Dental Disease and Gingivitis

Chronic gingivitis and stomatitis can cause severe pain. The animal's behaviour may change - irritability, aggressiveness, depression or reclusiveness may be seen. The animal may drool excessively, have difficulty eating or not eat at all. Some animals will go up to the dish as though they are very hungry (which they are) and then run from the food dish because eating is so painful. They will often have bad breath (halitosis) and in the case of cats, may not be grooming themselves adequately. Their gums also bleed very easily.

 

Diagnosis

 

During the physical exam, which may need to be done under anaesthesia to do it well, multiple lesions are seen. We will see severe inflammation of the gums and even ulcerations and bleeding. The lesions can be on the gums, roof of the mouth, back of the mouth, tongue, or lips. The gums near the molars are more severely affected and even the back of the throat.

 

Treatment

 

First, let us review what plaque is. Bacteria play a major role in the formation of plaque. Bacteria live on remnants of food in the mouth. When bacteria combine with saliva and food debris in the channel between the tooth and gum, plaque forms and accumulates on the tooth. When bacteria continue to grow in the plaque and, as calcium salts are deposited, the plaque hardens to become a limestone-like material called tartar. We will need to perform a dental procedure on your cat/dog. This is done under general anaesthetic and the tartar is removed with an ultrasound scaler and the teeth polished. The gums of some cats have an allergic type reaction to tartar and it is essential you keep the teeth absolutely clean.The frequency of the dental procedure defers from case to case basis; ranging from every 6months to a few years. In a small percentage of cats, nothing can help except to remove all the back teeth. Some cats that have viral diseases that influence the immune system like FIV also seem to have an increased incidence of gingivitis. We will recommend FIV test on cats with severe symptoms. Your cat will be sent home on a course of antibiotics. Immune suppressive drugs may also be used in severe cases. You may also be required to apply an antiseptic to your animals teeth and some prescription diets can be tried to prevent plaque formation.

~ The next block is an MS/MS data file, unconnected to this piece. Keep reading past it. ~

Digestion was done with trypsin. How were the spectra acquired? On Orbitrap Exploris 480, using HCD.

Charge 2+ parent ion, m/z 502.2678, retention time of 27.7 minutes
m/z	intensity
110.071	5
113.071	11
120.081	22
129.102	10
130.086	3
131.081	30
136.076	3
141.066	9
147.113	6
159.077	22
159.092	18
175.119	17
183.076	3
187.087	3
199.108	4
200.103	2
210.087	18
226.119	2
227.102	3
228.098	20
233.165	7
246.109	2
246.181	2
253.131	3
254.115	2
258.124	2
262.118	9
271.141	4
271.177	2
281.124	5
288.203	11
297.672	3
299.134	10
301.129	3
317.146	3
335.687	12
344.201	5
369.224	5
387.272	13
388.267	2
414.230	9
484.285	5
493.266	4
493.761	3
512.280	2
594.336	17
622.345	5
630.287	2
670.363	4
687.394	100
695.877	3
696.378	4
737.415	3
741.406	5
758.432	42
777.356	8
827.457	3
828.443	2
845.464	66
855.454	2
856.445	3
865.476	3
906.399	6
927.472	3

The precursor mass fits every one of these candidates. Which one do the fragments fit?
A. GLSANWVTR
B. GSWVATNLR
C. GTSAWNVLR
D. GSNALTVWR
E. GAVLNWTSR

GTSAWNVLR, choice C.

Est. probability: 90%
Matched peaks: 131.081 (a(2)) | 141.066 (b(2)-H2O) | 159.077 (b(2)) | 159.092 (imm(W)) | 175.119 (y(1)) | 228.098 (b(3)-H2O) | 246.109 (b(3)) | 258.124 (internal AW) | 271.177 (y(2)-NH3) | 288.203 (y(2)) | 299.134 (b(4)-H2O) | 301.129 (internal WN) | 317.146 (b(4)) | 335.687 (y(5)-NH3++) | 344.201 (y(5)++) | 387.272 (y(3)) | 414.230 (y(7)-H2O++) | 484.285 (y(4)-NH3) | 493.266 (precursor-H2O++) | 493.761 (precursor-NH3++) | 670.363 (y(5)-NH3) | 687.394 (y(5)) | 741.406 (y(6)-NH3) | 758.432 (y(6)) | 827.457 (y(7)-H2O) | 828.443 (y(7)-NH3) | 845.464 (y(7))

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Attending Vets

  • Dr. Gianuario Marotta DVM(Naples) MRCVS

  • Dr.Phyllis Yew
    BVetMed (London)

  • Dr.Sheena Ong
    BVM & S (Edinburgh) MRCVS

  • Dr.Naty Yadlin
    DVM MRCVS (UK)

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74 Thomson Road
Singapore 307590

(Located opposite United Sq Mall)
 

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Tel:   65-63582663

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